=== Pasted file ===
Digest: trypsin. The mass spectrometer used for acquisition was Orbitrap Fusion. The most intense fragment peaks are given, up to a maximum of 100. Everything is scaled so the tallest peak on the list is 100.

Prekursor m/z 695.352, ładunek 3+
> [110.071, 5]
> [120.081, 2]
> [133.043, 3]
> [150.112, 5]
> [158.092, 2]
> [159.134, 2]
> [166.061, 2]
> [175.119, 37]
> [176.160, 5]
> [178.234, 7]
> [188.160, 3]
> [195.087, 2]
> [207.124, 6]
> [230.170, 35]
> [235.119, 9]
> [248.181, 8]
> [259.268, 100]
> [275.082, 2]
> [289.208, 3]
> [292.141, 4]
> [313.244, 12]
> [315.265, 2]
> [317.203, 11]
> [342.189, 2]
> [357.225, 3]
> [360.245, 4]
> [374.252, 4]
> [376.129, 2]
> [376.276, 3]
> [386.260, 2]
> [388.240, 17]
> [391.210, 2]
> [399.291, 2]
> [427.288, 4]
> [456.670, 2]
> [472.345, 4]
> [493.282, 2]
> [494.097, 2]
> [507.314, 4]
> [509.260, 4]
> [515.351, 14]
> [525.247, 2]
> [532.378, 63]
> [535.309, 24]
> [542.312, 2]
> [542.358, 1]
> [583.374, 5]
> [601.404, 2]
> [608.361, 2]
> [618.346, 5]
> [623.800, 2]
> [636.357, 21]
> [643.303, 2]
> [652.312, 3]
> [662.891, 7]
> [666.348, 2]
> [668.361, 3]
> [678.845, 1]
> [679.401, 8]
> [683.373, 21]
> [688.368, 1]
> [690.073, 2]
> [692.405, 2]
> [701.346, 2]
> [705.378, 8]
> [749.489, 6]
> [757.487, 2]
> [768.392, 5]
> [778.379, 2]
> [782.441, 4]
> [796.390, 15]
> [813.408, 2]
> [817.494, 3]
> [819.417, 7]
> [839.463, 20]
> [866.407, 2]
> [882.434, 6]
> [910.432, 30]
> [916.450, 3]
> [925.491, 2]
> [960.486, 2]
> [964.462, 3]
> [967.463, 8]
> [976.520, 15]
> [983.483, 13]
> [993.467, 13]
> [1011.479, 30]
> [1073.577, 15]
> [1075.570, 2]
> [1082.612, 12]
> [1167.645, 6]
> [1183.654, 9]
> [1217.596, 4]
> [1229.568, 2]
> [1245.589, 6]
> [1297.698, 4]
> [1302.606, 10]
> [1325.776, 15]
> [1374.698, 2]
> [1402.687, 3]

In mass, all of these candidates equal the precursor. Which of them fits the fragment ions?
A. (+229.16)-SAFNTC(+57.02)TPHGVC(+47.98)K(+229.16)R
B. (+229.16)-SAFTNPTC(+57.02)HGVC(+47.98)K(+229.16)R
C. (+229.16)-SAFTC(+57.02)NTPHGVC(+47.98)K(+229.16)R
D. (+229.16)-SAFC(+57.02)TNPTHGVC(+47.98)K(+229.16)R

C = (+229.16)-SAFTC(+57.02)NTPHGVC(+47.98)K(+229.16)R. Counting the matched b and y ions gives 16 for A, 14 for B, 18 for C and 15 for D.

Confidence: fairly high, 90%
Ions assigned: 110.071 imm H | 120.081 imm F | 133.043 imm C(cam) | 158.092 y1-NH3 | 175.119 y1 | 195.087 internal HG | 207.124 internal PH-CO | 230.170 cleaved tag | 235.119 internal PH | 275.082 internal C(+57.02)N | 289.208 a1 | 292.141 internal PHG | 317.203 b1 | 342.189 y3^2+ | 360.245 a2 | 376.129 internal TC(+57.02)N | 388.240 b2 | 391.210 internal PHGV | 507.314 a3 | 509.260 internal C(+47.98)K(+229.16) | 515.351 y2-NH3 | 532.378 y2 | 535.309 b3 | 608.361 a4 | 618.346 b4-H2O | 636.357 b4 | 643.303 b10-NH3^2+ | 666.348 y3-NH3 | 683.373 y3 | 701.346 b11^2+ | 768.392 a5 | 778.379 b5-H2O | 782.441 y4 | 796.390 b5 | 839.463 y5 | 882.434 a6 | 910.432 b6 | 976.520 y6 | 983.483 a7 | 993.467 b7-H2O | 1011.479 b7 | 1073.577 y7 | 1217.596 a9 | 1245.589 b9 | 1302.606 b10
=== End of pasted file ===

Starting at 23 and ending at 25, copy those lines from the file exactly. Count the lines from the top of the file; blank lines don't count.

> [313.244, 12]
> [315.265, 2]
> [317.203, 11]